National Trust Ham House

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Built in 1610 Ham House is unique in Europe as the most complete survival of 17th-century fashion and power.

Ham House, situated beside the River Thames in Ham, just to the south of Richmond, in the United Kingdom, is claimed by its present owners, the National Trust, to be “unique in Europe as the most complete survival of 17th century fashion and power”.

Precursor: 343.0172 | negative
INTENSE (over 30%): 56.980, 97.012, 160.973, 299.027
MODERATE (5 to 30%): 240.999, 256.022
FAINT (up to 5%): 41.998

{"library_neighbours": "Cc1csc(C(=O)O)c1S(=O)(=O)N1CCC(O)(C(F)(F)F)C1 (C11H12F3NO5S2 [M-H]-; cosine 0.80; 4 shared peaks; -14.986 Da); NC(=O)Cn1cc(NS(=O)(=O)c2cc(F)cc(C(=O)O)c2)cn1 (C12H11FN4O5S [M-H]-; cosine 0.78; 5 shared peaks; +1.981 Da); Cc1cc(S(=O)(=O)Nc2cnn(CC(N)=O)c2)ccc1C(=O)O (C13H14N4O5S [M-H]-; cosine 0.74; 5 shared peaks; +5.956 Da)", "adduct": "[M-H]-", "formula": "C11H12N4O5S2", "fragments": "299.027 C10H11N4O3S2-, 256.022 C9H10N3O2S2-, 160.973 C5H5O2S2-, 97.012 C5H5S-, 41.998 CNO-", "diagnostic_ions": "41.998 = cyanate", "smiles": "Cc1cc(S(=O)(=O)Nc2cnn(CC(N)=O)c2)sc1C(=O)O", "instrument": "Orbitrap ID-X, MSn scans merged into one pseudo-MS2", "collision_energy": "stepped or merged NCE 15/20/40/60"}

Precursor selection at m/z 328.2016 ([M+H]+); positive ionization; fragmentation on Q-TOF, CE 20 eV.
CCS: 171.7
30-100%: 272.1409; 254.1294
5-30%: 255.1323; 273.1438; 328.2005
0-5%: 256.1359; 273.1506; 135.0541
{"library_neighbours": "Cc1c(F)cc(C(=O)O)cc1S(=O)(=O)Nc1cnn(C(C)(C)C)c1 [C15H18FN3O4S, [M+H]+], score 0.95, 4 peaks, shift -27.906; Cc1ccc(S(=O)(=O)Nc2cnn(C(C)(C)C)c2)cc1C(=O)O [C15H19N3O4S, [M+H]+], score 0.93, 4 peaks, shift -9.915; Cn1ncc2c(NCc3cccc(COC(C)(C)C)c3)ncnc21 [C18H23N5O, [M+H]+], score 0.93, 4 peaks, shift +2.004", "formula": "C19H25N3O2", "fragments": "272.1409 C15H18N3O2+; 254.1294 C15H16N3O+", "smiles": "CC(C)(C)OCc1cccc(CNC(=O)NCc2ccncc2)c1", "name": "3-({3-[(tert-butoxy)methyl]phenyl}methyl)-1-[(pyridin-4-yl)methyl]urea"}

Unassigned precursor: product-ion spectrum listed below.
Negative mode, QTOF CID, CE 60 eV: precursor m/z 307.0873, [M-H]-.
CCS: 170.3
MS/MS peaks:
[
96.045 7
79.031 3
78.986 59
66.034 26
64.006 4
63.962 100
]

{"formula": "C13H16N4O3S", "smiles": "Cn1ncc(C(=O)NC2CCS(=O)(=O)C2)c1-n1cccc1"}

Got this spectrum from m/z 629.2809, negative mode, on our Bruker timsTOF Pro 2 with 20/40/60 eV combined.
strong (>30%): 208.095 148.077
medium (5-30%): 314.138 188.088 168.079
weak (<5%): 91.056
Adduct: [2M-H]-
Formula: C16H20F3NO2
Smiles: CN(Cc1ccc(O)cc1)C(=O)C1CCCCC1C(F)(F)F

It was built in 1610 for Sir Thomas Vavasour, Knight Marshal to James I and in 1626 passed into the hands of William Murray the “whipping boy” for the future Charles I. He took the punishment on behalf of the young prince, and formed a close bond with him, growing up to share his taste in art and architecture. Between 1637 and 1639, Murray remodelled the interior of Ham. He created the Great Staircase and the suite of sumptuous rooms on the first floor: the Great Dinning Room (now the Hall Gallery), the North Drawing Room, and the Long Gallery with its adjoining picture closet. When the Civil War broke out in 1642, Murray naturally joined the Royalist cause, and was created the 1st Earl of Dysart for his loyalty. He died in Edinburgh in 1655.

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